Edinburgh Cancer Research

Gerard Brien joins the Institute of Genetics and Cancer as a new principal investigator

Dr Gerard Brien, a childhood cancer researcher and an international leader in the field of chromatin biology, joins the Institute of Genetics and Cancer.

Dr Gerard Brien
Dr Gerard Brien, Institute of Genetics and Cancer, University of Edinburgh.

We are delighted to be welcoming Gerard Brien and his laboratory to the Institute. Gerard is moving to Edinburgh from Trinity College Dublin to establish the Chromatin Biochemistry and Epigenetics research group. The lab are expert in childhood cancers and the biochemical mechanisms regulating chromatin structure and function, with a keen interest in developing new therapeutic approaches tackling cancers caused by altered chromatin regulation.

Dr Brien obtained his PhD at the Genetics Department of Trinity College Dublin in 2015 working on chromatin biochemistry and Polycomb biology (Polycomb-group proteins are a family of protein complexes that regulate chromatin structure and function). He subsequently secured an EMBO Long-Term Fellowship and a Marie Skłodowska-Curie Fellowship to perform postdoctoral research at the Dana Farber Cancer Institute, Harvard Medical School and the Memorial Sloan Kettering Cancer Center in the United States. He returned to Europe in 2018 as a recipient of an Irish Cancer Society Biomedical Research Fellowship and a Science Foundation Ireland Starting Investigator research grant.

Gerard’s research, with several seminal contributions to our understanding of chromatin regulatory complexes (e.g. Brien GL et al Nat Struct Mol Biol,Genes Dev, Cancer Cell, Elife, Nat Rev Cancer, Nature Genetics), has already had significant impact with follow-up work across multiple laboratories and disciplines. His long term research vision aims to translate discoveries on the fundamental mechanisms of chromatin regulation to understanding disease mechanisms in childhood cancers.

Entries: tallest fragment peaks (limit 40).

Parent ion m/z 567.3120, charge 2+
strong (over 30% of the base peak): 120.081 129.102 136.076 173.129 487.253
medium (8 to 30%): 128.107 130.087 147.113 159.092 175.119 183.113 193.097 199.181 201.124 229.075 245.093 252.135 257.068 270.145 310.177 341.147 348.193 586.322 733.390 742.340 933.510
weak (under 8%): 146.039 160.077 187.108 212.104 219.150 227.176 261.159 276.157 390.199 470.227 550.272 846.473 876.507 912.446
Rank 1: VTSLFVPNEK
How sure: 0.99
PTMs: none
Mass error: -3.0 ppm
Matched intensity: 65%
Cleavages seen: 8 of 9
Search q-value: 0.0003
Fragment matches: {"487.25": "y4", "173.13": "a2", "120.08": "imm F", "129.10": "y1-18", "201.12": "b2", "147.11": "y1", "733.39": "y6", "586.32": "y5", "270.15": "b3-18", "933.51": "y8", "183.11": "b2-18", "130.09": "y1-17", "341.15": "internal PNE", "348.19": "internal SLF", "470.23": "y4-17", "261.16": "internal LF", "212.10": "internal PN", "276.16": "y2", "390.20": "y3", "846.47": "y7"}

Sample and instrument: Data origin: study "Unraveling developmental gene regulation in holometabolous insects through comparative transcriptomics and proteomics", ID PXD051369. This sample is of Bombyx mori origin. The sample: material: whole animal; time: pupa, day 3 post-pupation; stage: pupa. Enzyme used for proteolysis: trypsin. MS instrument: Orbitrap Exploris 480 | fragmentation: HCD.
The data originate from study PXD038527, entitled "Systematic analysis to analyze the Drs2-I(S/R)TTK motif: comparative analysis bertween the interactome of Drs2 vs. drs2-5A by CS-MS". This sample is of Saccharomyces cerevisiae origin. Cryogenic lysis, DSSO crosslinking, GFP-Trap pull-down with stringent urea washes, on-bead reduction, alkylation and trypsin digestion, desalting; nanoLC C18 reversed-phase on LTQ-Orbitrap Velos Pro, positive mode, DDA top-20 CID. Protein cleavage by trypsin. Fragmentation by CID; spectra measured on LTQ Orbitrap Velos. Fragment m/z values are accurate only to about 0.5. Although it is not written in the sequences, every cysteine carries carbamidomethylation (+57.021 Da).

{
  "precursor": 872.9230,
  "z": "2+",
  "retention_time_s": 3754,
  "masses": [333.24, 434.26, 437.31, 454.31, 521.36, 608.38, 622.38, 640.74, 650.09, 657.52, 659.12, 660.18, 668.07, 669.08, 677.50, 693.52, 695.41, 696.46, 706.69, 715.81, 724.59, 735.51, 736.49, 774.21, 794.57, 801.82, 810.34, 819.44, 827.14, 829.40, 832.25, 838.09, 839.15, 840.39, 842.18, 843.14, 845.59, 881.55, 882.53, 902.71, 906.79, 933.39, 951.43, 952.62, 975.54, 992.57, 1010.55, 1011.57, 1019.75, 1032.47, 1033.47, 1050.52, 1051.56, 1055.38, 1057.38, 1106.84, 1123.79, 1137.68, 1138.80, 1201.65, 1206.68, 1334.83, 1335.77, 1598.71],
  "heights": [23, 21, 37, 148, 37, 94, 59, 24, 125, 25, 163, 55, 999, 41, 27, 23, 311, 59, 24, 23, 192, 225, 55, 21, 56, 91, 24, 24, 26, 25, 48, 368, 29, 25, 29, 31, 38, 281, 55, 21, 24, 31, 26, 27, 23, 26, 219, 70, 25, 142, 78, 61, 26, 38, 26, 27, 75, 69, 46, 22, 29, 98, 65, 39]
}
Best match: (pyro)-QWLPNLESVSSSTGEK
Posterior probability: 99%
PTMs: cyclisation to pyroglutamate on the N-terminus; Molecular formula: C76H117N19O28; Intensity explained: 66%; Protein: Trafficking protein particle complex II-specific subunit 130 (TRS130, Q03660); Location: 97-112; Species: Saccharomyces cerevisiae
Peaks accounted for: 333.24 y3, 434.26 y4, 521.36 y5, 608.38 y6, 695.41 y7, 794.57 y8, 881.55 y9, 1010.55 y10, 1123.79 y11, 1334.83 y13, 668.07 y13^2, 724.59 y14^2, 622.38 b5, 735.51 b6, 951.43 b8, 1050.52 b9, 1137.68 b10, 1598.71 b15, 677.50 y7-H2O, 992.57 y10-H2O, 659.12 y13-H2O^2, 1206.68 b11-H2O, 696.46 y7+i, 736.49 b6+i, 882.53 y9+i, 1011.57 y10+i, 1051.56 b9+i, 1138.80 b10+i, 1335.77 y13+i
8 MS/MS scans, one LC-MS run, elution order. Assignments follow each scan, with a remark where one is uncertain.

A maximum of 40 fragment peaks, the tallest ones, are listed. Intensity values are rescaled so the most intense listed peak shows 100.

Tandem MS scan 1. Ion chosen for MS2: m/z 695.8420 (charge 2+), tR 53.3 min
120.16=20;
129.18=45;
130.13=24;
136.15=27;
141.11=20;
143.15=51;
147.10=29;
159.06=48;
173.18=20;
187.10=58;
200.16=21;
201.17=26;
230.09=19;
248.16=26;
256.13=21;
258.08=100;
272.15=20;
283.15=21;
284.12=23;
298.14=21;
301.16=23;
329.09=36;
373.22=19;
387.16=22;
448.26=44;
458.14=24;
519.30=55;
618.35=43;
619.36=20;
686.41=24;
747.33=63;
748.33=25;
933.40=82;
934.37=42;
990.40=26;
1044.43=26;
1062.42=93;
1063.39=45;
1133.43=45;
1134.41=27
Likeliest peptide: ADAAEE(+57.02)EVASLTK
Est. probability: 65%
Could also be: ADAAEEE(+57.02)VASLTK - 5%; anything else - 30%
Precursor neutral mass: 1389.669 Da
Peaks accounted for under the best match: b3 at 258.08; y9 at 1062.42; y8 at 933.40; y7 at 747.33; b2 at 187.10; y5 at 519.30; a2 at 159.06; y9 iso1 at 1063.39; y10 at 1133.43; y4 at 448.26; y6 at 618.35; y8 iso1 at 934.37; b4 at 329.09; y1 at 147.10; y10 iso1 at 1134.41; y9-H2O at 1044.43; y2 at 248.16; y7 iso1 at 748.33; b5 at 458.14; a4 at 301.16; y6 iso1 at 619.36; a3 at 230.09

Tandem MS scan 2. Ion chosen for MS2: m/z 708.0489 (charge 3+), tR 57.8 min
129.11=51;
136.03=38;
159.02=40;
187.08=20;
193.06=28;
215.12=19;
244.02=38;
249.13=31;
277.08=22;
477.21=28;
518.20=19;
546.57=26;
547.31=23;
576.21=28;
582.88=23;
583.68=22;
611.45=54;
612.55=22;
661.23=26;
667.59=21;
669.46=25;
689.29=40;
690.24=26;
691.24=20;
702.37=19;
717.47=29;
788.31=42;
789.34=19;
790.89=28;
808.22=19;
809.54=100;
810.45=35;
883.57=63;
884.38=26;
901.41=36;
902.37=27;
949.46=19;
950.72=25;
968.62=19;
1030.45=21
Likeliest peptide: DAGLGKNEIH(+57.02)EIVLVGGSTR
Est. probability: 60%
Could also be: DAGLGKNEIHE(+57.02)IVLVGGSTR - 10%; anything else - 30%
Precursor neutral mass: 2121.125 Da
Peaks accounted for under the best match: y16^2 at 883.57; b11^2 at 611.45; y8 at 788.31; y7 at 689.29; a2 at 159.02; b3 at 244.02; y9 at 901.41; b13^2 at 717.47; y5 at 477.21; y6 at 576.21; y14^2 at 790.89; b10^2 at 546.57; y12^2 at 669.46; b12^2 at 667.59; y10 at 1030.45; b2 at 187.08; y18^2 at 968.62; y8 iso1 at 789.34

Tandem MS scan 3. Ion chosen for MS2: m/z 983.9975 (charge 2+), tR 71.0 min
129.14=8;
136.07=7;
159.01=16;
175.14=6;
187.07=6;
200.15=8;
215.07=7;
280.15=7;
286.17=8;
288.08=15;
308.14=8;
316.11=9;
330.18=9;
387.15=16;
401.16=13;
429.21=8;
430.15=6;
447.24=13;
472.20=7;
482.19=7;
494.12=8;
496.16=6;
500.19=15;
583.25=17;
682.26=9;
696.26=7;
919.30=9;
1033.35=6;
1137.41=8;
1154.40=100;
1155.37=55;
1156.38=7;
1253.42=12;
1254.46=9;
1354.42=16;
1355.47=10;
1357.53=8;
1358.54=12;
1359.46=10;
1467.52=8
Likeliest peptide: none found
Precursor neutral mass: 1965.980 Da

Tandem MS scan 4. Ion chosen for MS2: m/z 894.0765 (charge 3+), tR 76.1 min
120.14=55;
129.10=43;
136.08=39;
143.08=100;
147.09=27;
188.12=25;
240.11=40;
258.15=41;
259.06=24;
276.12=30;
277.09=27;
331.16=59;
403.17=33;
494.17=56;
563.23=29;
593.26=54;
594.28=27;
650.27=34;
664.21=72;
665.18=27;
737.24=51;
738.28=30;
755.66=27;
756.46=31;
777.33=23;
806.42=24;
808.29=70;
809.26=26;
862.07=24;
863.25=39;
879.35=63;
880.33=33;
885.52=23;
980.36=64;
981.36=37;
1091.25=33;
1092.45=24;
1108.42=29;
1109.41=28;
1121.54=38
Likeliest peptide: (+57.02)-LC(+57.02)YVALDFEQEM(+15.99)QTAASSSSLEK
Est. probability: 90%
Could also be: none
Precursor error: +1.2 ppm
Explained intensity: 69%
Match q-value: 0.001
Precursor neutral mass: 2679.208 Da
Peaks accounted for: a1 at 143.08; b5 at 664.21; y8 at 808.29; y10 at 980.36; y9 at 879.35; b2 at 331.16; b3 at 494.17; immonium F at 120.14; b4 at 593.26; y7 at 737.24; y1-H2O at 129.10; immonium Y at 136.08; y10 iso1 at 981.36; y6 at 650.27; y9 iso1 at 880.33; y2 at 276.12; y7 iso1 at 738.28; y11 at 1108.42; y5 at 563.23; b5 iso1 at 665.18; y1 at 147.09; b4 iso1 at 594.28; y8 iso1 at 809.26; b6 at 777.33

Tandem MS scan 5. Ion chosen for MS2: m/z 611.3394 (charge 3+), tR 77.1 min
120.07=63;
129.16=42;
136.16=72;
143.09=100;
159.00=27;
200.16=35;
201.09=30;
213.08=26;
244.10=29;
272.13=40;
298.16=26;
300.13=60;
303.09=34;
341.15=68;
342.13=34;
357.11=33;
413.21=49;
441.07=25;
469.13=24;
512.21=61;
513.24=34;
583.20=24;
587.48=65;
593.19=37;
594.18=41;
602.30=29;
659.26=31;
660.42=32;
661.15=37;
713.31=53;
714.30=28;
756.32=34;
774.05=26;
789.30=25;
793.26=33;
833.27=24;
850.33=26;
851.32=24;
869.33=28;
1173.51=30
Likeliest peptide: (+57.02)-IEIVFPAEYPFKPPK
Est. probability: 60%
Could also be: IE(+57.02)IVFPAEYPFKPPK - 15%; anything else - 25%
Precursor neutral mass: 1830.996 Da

Currently his lab’s activities focus on (i) Understanding how chromatin regulation is altered in genetically-defined childhood cancers, including subtypes of sarcoma, leukemia and glioma; (ii) Understanding how key chromatin regulatory complexes including Polycomb group and SWI/SNF complexes support oncogenic gene expression in these diseases; (iii) Translating discoveries in these regards towards the development of rational, mechanistically anchored disease therapeutics.

Work in Dr Brien’s laboratory is supported by grants from the Worldwide Cancer Research charity and the UK Research and Innovation (UKRI; as part of the guarantee scheme following a successful Starting Grant application to the European Research Council). 

When he’s not in the lab, Gerard enjoys anything that's outdoors and active - hiking, running, biking and swimming are all favourites.

I am very excited to be part of the University of Edinburgh community. The Institute of Genetics and Cancer is a cutting edge scientific institution with state of the art research facilities and a well-established international reputation as leaders in cancer and genetics research. I am particularly thrilled about strong translational and cross-disciplinary culture linking basic science and clinical practice which, over the years, has brought significant positive changes in clinical practice worldwide. I hope that our lab can strengthen ongoing research activities in the Institute. Our ambition is to be leaders in studies investigating the role of chromatin structure and transcriptional regulation in disease biology, and to contribute to the development of better treatments across a range of diseases, including cancer. We look forward to new collaborations and research opportunities made possible by our move to Edinburgh.

Dr Gerard BrienThe University of Edinburgh

Related links

Dr Gerard Brien group website: https://www.ed.ac.uk/cancer-centre/research/brien-group